Considered to be the last film of the Disney Renaissance, "Tarzan" takes us into the African jungle to watch the story of Tarzan, a man raised by apes who's always felt he never properly belonged. His suspicions are made clear when folks from England arrive on an expedition, Professor Porter, his daughter Jane and their trigger-happy protector Clayton. The former two are elated at the discovery of Tarzan and wish to study him, while Clayton is more interested to leading them to some gorillas. As Tarzan learns more and more about this human world he's never known about, it leaves a rift between him and his ape family, leaving him to have to make a choice between these two worlds.
Let me talk about the film's look first, because I'm kind of on the fence about it. Disney has been improving its CG integration for over a decade at this point, whether it be creation of 3D objects (the Hydra in "Hercules") or duplicating 2D characters in sequence (the "Lion King" wildebeests, the Hun army in "Mulan"), but here we get extensive use of a new process "deep canvasing." Basically to create many of the dynamic swooping camera moves through the jungle, all of the trees, foliage and background art were created on 3D layers, so they could just navigate through the scene with everything rendered separately in space. While this is quite the technical achievement, there's something about it that feels off to me. It makes a lot of elements of the background feel flat, like these are cardboard sets that are being shifted around, and it kind of takes away from what the jungle should really have been: friggin' huge, vast and luscious. It's not bad, it just feels out of place. The other backgrounds and designs are very lush to make up for it; this film has a great color scheme and look to it throughout.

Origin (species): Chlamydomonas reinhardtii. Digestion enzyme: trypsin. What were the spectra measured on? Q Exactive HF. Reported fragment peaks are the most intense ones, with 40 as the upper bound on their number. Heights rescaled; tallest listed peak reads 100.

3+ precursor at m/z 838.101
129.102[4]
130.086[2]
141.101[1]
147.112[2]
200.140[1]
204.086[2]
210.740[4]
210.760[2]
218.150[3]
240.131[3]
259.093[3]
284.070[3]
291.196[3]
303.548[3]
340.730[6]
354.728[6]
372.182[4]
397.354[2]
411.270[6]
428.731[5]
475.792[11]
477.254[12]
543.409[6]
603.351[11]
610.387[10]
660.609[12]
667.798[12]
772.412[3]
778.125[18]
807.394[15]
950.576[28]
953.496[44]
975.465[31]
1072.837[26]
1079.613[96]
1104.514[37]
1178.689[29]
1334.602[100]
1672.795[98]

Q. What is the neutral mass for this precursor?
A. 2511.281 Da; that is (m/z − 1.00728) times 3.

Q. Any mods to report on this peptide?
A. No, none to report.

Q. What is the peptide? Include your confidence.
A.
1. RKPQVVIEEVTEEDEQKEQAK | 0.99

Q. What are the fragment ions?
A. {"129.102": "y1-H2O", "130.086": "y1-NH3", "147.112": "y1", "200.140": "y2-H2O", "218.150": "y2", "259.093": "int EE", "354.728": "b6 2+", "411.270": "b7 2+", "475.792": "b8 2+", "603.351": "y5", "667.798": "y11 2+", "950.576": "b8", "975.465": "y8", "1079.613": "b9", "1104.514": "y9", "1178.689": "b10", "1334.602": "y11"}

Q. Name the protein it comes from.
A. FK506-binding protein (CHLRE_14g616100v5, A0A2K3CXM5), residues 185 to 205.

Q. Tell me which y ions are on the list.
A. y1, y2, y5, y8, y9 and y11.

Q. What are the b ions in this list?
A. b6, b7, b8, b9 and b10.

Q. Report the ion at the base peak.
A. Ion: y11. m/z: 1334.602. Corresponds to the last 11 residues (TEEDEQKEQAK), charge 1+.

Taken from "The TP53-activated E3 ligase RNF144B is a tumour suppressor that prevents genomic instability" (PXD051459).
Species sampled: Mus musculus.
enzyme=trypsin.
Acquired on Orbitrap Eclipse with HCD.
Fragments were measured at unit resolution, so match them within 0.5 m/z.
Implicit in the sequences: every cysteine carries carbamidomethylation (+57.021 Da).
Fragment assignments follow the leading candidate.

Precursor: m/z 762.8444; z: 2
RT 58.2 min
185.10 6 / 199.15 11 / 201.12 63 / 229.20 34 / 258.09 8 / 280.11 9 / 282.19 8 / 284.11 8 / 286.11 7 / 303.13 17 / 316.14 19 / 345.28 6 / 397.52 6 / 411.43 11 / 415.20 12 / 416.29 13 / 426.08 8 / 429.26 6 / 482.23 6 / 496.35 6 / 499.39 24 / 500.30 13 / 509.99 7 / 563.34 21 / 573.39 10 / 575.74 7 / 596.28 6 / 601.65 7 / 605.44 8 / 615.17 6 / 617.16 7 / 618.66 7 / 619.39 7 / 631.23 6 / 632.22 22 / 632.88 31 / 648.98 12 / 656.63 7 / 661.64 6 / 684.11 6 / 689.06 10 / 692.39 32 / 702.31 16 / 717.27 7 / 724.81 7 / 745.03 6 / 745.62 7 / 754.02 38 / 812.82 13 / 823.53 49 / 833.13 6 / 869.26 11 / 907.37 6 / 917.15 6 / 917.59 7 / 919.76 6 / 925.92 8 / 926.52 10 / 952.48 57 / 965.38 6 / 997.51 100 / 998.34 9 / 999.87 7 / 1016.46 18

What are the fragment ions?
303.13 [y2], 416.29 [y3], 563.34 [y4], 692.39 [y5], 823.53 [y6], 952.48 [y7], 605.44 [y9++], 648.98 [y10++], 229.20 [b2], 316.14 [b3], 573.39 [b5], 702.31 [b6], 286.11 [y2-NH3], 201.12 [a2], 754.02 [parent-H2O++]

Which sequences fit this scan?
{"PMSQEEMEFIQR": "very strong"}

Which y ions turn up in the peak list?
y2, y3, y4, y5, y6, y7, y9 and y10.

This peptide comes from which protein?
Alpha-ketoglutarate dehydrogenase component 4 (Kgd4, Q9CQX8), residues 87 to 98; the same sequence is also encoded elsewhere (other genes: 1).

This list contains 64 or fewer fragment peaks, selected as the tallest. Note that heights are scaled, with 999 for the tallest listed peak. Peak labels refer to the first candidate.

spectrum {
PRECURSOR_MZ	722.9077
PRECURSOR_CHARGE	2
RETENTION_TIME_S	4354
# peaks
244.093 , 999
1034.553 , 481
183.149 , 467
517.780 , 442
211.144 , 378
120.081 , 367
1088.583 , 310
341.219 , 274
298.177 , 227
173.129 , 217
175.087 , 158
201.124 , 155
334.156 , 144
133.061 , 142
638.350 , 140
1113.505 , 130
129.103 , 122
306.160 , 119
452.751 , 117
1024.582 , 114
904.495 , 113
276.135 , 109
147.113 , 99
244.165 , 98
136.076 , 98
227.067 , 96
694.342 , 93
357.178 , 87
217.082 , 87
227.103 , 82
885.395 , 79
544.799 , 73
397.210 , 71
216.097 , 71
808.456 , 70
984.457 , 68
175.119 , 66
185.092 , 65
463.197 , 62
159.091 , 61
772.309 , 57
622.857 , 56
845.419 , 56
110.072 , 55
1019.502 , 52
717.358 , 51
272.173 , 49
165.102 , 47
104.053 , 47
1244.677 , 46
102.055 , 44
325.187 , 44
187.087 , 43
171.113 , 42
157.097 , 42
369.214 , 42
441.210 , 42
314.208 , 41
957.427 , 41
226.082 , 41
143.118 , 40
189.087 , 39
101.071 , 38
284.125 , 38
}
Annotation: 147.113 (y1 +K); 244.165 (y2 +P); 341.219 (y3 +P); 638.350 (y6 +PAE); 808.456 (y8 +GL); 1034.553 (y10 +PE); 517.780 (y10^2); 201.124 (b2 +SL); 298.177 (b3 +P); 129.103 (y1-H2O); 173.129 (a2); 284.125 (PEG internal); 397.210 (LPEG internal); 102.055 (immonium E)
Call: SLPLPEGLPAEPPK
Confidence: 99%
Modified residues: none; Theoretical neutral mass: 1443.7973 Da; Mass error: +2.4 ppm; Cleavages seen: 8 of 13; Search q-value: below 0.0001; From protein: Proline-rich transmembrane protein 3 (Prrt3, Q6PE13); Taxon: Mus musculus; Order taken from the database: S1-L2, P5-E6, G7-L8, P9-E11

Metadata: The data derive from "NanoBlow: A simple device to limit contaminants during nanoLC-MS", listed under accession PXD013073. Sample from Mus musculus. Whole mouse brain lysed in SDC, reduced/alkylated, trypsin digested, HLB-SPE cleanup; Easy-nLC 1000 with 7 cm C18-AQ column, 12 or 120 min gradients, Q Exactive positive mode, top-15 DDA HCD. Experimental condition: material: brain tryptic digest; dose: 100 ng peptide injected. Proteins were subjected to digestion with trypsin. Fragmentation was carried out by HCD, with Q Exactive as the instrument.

Disney has been straying from the musical format over the last few films, and here we get our first one where no one breaks into song. Instead, we get songs by Phil Collins, all of which illustrating themes in the movie, be in being in someone's heart, being the son of man, and talking about strangers that are like one's self. I could goof on Collins, but I do like the songs. They serve the movie well, even though sometimes it feels like someone just put in a Collins record in the Disney studio and recorded over the film track. The vocal performances are pretty strong too; Minnie Driver is very flustered and sweet as Jane, especially the scene where she hurriedly and out-of-breath retells her story of meeting Tarzan. Tony Goldwyn, for the very little dialogue he has, pulls off a good Tarzan, and of course the great BRIAN BLESSED is fantastic as the cock-sure Clayton.
I feel like I'm running out of things to say at this point... over the course of this Renaissance period, Disney's films have evolved slightly using the same format, until the 2000s where everything shifted in different directions. I will say "Tarzan" at the very end feels like a throwback to the films at the beginning, having a blend between epic adventure, action, comedy, drama, romance, and everything else, whereas the films before this were more or less grounded in one of these genres.
Verdict? I feel like I'm losing it here, these reviews are getting shorter and shorter (though looking at the films coming up, I know I'm gonna have a bit more to say about those). However none of that takes away from the fact that "Tarzan" is a great movie, with solid doses of drama, humor, and suspenseful scenes one after another. The action set pieces are fantastically done, and while the 3D canvassing is a bit awkward in slower pan-outs, it works phenomenally well in the fast-paced action portions of the film.